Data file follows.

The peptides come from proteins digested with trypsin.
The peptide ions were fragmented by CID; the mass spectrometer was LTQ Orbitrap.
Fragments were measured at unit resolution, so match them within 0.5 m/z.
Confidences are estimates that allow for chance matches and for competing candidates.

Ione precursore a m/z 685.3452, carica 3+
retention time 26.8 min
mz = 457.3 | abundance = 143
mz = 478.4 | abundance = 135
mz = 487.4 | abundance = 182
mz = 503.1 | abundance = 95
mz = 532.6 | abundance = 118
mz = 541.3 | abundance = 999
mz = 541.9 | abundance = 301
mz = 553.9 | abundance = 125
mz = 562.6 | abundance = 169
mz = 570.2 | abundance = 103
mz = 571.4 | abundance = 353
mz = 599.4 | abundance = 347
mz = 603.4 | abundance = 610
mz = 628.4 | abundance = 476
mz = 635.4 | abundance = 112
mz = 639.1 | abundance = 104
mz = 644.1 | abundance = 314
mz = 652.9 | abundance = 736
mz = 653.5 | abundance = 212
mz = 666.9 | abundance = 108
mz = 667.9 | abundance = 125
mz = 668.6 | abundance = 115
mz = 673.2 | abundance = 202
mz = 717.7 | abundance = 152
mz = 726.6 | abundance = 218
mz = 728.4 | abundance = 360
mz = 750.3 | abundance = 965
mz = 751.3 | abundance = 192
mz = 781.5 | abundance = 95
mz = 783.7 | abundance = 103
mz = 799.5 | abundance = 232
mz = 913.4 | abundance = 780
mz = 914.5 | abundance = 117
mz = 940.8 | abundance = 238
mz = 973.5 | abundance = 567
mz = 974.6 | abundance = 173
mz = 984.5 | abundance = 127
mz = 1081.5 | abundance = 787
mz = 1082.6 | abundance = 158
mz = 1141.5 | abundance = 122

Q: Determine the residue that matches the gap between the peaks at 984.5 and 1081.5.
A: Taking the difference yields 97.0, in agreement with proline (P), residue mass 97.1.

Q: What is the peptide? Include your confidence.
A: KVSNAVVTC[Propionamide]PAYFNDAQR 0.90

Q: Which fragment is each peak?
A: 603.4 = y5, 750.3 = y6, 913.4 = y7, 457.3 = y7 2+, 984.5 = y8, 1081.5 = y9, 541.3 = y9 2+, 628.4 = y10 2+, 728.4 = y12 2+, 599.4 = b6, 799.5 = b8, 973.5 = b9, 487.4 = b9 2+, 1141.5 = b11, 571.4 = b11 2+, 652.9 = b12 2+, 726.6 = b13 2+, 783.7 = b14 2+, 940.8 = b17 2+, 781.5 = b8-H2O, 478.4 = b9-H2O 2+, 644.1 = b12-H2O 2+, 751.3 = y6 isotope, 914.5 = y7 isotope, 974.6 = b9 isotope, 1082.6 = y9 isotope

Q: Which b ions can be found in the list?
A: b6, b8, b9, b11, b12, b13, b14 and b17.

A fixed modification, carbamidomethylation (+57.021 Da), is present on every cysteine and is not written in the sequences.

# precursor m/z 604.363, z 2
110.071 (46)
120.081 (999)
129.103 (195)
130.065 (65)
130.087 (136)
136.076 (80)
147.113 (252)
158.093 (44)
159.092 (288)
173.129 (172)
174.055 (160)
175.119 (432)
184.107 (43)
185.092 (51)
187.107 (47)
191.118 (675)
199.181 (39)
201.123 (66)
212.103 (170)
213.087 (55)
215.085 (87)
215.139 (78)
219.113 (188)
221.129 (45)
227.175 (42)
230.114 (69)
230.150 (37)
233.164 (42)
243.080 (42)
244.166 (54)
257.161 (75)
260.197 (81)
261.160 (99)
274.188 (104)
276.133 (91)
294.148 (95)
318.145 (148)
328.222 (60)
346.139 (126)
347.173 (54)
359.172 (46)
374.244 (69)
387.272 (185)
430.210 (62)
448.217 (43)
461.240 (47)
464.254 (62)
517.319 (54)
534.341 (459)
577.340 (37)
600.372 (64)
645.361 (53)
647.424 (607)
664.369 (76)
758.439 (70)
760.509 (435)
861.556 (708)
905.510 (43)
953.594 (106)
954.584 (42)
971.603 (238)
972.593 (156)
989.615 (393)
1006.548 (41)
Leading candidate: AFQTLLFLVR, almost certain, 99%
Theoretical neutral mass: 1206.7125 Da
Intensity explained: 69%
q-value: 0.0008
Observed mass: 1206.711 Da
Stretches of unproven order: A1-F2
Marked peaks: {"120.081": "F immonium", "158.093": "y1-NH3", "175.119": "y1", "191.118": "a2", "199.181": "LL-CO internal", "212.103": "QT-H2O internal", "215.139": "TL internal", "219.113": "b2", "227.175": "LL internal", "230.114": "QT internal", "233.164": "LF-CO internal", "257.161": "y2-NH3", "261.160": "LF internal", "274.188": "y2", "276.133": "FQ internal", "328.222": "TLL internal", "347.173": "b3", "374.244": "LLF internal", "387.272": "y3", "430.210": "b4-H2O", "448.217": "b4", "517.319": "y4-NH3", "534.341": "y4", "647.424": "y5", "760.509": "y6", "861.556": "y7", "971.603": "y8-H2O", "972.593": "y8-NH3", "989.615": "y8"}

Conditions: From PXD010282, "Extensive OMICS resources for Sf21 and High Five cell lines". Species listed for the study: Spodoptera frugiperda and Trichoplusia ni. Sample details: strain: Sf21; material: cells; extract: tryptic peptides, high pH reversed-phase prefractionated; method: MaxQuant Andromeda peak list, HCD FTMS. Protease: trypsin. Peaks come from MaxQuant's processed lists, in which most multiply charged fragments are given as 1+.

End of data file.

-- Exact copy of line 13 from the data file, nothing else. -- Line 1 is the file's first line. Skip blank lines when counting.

mz = 541.9 | abundance = 301